The First Thing You Should Do After Pesticide Exposure

The World Health Organization (WHO) defines pesticides as chemical compounds that are used to kill undesirable insects, fungi, rodents, or plants. They play an important role in protecting human health because they can get rid of disease-carrying organisms and prevent crops from being destroyed. However, they can also have deleterious effects on any humans who might be exposed to large amounts of them.

The WHO states that most people are exposed to smaller amounts of pesticides through water and food, although these low levels of exposure are generally not a problem. The people who are at the greatest risk are agricultural workers who are in direct contact with pesticides and those within close proximity to their use.

It is possible for pesticides to enter the body, according to the Merck Manual, through swallowing, inhalation, or skin absorption. People who have been poisoned by a pesticide may exhibit symptoms such as tearing of the eyes, coughing, heart problems, and breathing difficulties, depending upon the specific pesticide that they were exposed to.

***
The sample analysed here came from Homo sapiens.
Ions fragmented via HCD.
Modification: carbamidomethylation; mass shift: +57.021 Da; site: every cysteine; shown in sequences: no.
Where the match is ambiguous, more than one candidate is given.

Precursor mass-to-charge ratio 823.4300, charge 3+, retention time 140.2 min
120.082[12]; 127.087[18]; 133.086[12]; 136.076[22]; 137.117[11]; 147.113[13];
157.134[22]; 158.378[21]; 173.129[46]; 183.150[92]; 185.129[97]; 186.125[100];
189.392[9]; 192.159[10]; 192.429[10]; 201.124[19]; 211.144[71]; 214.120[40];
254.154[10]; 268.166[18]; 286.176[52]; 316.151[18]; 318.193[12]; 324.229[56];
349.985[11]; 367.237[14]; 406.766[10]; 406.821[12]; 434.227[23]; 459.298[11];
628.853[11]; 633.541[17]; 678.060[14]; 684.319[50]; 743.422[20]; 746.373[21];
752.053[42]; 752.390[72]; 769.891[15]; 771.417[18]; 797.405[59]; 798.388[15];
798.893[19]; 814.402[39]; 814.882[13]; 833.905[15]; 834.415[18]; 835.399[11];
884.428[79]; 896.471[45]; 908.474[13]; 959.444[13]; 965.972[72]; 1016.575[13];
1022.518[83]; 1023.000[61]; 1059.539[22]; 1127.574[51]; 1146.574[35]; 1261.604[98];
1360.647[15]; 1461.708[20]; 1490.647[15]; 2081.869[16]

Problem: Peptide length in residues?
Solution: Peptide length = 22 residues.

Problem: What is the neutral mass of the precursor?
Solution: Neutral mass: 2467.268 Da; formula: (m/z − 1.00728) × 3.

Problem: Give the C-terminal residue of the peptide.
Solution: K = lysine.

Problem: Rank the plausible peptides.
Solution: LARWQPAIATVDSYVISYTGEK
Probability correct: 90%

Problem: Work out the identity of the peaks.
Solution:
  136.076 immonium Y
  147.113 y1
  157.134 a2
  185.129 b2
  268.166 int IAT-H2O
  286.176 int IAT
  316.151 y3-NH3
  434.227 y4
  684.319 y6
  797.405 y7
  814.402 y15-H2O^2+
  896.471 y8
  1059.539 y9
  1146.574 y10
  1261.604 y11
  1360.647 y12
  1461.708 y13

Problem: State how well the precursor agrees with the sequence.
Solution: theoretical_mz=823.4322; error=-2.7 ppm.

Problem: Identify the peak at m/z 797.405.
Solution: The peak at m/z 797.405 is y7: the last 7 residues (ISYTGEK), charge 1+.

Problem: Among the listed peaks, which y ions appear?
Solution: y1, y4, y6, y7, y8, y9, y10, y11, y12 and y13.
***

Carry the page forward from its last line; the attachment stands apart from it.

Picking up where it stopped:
The Occupational Health and Safety Administration (OSHA) requires that anyone who works with pesticides should be supplied with a Material Safety Data Sheet outlining the hazards of working with that chemical and how to work with it safely. In particular, it is important that people who work with and around pesticides are aware of the steps to take if they, or someone around them, are exposed.

What to do if someone is exposed to a pesticide

The U.S. Environmental Protection Agency (EPA) recommends that if someone has been exposed to a pesticide and they are unconscious, having problems breathing, or having convulsions, your first step should be to call 911. If possible, have one person make the call while another provides first aid.

The EPA provides guidance about the treatment of specific pesticide exposures through its website. In general, however, first aid procedures will vary depending on how the exposure occurred. If the pesticide was swallowed, vomiting should not be induced unless you are instructed to do so by emergency personnel. Vomiting may do more harm than good. If pesticide exposure occurs in the eyes, hold your eyelids open and flush the eyes gently with clean water for at least 15 minutes. For skin exposures, all contaminated clothing should be removed and the skin should be cleaned with soap and plenty of water. In the event that the pesticide was inhaled, move quickly toward fresh air and loosen clothing.

Please note that you should not enter the area or attempt to give first aid unless you are able to do so safely. Use a respirator or other appropriate personal protective equipment to protect yourself from exposure. Wait for emergency personnel to assist you if you cannot safely get to the person.